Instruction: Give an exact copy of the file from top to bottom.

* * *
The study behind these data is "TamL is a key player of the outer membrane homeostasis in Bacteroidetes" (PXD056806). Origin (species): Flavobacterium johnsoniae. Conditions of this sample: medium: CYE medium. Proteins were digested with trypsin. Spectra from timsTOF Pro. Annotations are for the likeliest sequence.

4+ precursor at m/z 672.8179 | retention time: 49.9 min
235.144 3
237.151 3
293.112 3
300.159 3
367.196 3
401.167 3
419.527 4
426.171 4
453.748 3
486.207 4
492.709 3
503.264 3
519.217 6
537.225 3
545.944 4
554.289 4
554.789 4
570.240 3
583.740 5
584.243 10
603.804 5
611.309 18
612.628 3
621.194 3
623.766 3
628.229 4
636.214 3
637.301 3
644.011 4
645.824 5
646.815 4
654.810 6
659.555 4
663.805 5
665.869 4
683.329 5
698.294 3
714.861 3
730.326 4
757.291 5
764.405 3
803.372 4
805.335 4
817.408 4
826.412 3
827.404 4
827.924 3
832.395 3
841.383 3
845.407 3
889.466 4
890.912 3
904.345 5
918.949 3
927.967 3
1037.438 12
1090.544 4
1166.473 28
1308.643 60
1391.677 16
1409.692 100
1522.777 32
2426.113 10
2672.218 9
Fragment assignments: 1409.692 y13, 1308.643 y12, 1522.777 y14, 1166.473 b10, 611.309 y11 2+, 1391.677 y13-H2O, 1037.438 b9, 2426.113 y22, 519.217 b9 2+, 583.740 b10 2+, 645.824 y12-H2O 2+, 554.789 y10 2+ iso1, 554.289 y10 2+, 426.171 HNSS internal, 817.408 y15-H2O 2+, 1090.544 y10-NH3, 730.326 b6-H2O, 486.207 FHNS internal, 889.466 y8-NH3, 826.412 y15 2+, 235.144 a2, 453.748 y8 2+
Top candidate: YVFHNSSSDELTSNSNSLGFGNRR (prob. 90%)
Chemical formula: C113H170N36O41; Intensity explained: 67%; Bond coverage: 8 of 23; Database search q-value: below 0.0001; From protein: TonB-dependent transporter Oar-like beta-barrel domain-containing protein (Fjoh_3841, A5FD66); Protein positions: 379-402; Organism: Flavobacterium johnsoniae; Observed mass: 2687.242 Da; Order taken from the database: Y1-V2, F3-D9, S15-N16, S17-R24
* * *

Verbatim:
The study behind these data is "TamL is a key player of the outer membrane homeostasis in Bacteroidetes" (PXD056806). Origin (species): Flavobacterium johnsoniae. Conditions of this sample: medium: CYE medium. Proteins were digested with trypsin. Spectra from timsTOF Pro. Annotations are for the likeliest sequence.

4+ precursor at m/z 672.8179 | retention time: 49.9 min
235.144 3
237.151 3
293.112 3
300.159 3
367.196 3
401.167 3
419.527 4
426.171 4
453.748 3
486.207 4
492.709 3
503.264 3
519.217 6
537.225 3
545.944 4
554.289 4
554.789 4
570.240 3
583.740 5
584.243 10
603.804 5
611.309 18
612.628 3
621.194 3
623.766 3
628.229 4
636.214 3
637.301 3
644.011 4
645.824 5
646.815 4
654.810 6
659.555 4
663.805 5
665.869 4
683.329 5
698.294 3
714.861 3
730.326 4
757.291 5
764.405 3
803.372 4
805.335 4
817.408 4
826.412 3
827.404 4
827.924 3
832.395 3
841.383 3
845.407 3
889.466 4
890.912 3
904.345 5
918.949 3
927.967 3
1037.438 12
1090.544 4
1166.473 28
1308.643 60
1391.677 16
1409.692 100
1522.777 32
2426.113 10
2672.218 9
Fragment assignments: 1409.692 y13, 1308.643 y12, 1522.777 y14, 1166.473 b10, 611.309 y11 2+, 1391.677 y13-H2O, 1037.438 b9, 2426.113 y22, 519.217 b9 2+, 583.740 b10 2+, 645.824 y12-H2O 2+, 554.789 y10 2+ iso1, 554.289 y10 2+, 426.171 HNSS internal, 817.408 y15-H2O 2+, 1090.544 y10-NH3, 730.326 b6-H2O, 486.207 FHNS internal, 889.466 y8-NH3, 826.412 y15 2+, 235.144 a2, 453.748 y8 2+
Top candidate: YVFHNSSSDELTSNSNSLGFGNRR (prob. 90%)
Chemical formula: C113H170N36O41; Intensity explained: 67%; Bond coverage: 8 of 23; Database search q-value: below 0.0001; From protein: TonB-dependent transporter Oar-like beta-barrel domain-containing protein (Fjoh_3841, A5FD66); Protein positions: 379-402; Organism: Flavobacterium johnsoniae; Observed mass: 2687.242 Da; Order taken from the database: Y1-V2, F3-D9, S15-N16, S17-R24